Despite Problems, Energy Dept. Will Use Lie Detectors
The Energy Department decided yesterday to continue using lie detector tests to protect the nation's nuclear arms stockpile, despite a scientific study that found severe shortcomings in the tests' accuracy.
Energy Secretary Spencer Abraham said the department must use the best tools available to protect sensitive information about the stockpile. Critics said the department is making a mistake by ignoring recommendations of the study of polygraph effectiveness done six months ago at the urging of Congress.
"Basically they've ignored the evidence," said Stephen Fienberg of Carnegie Mellon University, who chaired the National Academy of Sciences study.
A spokesman for Sen. Jeff Bingaman (D-N.M.) said the Energy Department's response to the National Academy of Sciences report is "a surprising and disappointing result" that is hard to understand.
The Energy Department imposed lie detector requirements on employees several years ago in the aftermath of the Wen Ho Lee spy controversy at the department's nuclear weapons laboratory in Los Alamos, N.M. Many scientists at department labs objected that the tests were inherently inaccurate, which prompted congressional inquiries and the scientific review.
Congress ordered the Energy Department to take the study's findings into account.
In a proposed rule, however, the department says retaining the program is well-suited to fulfilling national security needs.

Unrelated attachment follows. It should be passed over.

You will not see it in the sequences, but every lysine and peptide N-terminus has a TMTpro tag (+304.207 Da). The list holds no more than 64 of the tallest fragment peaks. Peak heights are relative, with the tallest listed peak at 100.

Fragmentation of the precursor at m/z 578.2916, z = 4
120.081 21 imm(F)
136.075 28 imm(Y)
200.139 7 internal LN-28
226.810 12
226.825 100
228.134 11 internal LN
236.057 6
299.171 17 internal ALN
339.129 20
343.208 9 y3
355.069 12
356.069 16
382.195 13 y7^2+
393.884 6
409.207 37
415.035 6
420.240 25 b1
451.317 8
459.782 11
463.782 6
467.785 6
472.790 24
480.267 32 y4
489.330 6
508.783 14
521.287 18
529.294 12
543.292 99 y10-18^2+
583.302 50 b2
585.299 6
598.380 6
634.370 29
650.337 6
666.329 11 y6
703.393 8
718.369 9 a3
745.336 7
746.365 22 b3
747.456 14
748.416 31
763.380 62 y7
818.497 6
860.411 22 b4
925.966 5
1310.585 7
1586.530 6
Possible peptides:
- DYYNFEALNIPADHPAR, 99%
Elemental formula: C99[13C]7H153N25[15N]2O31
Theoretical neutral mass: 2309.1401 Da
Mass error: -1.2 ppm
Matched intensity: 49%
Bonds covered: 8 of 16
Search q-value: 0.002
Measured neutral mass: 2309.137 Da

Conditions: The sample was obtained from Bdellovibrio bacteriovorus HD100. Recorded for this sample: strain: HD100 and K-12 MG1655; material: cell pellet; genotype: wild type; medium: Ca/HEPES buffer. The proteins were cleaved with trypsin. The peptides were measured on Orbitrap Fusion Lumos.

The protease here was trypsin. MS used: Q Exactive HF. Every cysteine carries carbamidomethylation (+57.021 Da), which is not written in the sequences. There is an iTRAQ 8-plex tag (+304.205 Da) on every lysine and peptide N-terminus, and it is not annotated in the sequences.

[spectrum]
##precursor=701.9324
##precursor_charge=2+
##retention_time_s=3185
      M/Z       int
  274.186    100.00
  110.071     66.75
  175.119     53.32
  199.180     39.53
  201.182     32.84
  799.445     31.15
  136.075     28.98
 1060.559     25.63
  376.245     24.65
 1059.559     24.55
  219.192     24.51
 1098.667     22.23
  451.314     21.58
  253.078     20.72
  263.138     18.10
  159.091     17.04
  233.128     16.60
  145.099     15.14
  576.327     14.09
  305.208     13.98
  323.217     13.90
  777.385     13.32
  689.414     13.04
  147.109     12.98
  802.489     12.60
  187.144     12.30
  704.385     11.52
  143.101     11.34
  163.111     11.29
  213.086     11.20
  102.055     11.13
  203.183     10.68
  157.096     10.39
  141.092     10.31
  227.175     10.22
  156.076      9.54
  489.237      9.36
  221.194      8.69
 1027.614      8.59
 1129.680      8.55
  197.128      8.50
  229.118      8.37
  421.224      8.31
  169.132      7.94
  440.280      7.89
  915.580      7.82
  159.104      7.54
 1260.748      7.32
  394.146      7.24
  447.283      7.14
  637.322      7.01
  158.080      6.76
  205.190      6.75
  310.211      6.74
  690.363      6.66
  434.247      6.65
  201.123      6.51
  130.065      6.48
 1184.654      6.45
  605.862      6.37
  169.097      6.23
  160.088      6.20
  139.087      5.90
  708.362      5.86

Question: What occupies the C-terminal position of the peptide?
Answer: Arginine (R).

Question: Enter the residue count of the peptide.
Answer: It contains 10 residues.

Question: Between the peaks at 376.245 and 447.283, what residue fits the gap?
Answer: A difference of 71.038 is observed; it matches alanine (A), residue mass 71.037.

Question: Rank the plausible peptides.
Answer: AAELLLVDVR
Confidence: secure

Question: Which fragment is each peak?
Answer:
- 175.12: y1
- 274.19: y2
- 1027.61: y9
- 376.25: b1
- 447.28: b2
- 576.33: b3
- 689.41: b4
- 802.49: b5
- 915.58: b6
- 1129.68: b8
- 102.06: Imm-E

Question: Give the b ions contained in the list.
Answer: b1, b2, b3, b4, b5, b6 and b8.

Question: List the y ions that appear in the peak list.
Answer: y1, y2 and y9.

The scientific review headed by Fienberg concluded that federal agencies should not rely on lie detectors to screen workers and job applicants because the machines simply are too inaccurate.
U.S. Calls for Investigation Into Bombing in Venezuela
The United States called for an investigation into a weekend bombing that ripped through the site where Venezuelan negotiators reached an agreement to hold a referendum on President Hugo Chavez's government.
No one was injured in Saturday's blast, which badly damaged the lower floors of the Caracas Teleport building, including the basement where government and opposition negotiators had met with Organization of American States officials.
After months of negotiations, both sides agreed to hold a referendum after Aug. 19, and the U.S. State Department suggested the bomb was designed to undermine the agreement, due to be formally signed after Easter.
Post Office Anticipates Flood Of Tax Mail to Meet Deadline
Americans putting off their taxes until the last minute are expected to add more than 30 million items to the stream of mail today , the Postal Service said.
The post office said that, as usual, it adjusts its collection and processing operations to handle the extra volume. "We are encouraging customers to avoid the rush and mail their tax returns as early in the day as possible," said post office consumer advocate Francia Smith.
-- Compiled from reports by the Associated Press and Reuters